This concept is not without precedent.  One example is the Firewise Program. Firewise is a community-level program run by the National Fire Protection Association, a non-profit focused on reducing fire losses. Participants undertake a range of activities to reduce wildfire risk in their jurisdiction; these can be tailored to each community.  This program is currently being used by the insurer USAA, which provides discounts to policyholders residing in communities that participate in the Firewise program to reflect their lower risk of losses.

Another program that is similar in concept is the Community Rating System (CRS) of the National Flood Insurance Program (NFIP).  The CRS rewards communities with points as they adopt flood risk management measures (different activities receive different point levels), and as they accrue a certain number of points, they reach a new level in the program.  Each improvement in level is rewarded by discounts on NFIP policies purchased by community members. One challenge with the CRS, however, is that the premium reductions are not actually reflective of lower claims—instead the NFIP has in place a cross-subsidy from other policyholders to those getting CRS discounts.  Also, some communities find participation costly and burdensome.

The resilience rating envisioned here would only be rewarded with lower insurance costs when insurers find they are justified, such as USAA and the Firewise program. That means that the adoption of such a metric would need to be accompanied by studies to document the benefits to insurers, as well as impacts on total losses, disaster assistance, and recovery more broadly, for other users.  This could help with the concerns voiced by Breckinridge, for example, that current approaches by rating agencies to incorporate climate risk are not transparent, that their metrics are not necessarily material, and that they fail to fully appreciate the full impact of natural disasters.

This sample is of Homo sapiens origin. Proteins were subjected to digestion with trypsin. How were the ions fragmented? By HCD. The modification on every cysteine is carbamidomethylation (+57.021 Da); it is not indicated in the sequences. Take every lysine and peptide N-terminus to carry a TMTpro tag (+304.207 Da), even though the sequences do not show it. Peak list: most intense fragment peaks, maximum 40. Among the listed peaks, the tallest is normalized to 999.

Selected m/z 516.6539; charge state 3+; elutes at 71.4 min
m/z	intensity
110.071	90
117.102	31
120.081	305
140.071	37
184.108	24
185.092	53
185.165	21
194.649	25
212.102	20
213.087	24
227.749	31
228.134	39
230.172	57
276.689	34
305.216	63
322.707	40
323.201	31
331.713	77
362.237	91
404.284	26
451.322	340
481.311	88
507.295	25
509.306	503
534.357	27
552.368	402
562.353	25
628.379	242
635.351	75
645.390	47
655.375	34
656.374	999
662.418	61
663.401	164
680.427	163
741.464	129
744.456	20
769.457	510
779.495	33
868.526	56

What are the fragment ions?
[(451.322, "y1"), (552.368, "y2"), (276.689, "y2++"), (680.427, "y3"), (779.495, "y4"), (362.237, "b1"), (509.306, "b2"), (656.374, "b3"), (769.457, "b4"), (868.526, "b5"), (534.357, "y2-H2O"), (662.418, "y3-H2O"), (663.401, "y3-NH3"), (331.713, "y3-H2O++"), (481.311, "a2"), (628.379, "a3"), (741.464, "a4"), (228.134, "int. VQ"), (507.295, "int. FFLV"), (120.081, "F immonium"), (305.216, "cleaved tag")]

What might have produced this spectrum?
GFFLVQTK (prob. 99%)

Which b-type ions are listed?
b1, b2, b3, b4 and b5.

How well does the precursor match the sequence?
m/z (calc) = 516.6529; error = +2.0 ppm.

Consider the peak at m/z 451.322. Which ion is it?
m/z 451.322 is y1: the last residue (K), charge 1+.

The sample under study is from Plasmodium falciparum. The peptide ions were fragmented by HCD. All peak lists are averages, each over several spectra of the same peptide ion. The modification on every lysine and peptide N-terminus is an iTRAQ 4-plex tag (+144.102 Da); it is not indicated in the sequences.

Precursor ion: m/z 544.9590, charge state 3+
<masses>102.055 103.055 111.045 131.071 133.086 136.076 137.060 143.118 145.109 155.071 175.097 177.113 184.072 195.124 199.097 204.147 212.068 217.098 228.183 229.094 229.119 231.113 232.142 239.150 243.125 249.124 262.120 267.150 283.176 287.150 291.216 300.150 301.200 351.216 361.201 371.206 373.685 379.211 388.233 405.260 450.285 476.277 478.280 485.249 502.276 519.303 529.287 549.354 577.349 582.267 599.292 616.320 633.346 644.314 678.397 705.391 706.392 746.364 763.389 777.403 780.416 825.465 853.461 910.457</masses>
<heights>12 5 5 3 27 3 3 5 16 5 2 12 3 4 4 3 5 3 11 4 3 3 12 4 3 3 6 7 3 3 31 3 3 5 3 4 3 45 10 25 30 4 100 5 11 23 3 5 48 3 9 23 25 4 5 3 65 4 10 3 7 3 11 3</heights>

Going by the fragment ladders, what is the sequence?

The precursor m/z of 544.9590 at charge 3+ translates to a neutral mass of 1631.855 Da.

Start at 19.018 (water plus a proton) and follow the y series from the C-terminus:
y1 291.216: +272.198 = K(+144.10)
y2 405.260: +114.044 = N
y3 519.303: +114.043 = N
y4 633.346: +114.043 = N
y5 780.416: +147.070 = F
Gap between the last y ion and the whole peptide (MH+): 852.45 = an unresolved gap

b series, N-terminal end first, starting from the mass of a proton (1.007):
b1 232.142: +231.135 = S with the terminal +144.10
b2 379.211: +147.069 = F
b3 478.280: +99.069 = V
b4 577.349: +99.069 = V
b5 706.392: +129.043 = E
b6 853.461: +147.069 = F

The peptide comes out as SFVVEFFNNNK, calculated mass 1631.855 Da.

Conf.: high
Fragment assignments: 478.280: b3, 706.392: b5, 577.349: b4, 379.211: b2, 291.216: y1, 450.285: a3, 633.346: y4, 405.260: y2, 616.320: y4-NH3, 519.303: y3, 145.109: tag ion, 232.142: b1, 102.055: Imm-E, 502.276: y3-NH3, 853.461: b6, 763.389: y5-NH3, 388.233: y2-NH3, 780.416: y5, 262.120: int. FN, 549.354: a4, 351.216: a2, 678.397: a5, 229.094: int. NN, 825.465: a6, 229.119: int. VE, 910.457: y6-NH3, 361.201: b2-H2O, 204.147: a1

Essentially, any resilience policy score, to be influential, would need to be seen as credible, salient, and legitimate (see Cash et al. 2003). For example, the public policies included in the score card and the methodology for calculating and adapting them across a country where areas are differentially exposed to various hazards would need to be seen as technically sound.  To be viewed as salient, the score must also reflect achievable policies at a local level and linked, through causal studies, to measurable improvements in recovery.  And finally, it would need to be calculated by an independent third-party to be seen as legitimate and unbiased and not able to be manipulated.

There are a number of questions that must be answered before a resilient policy score could be created.  For instance, should the scores should vary by region or state to reflect variations in hazards and state level policy that influences building and development? Could it work with systems already in place, such as CRS and Firewise?  A team of interdisciplinary scholars could tackle the challenges in collaboration with potential user groups to create a useful measure of community policy that could help align incentives for cost-effective investments in risk reduction.

Carolyn Kousky is Executive Director of the Wharton Risk Center.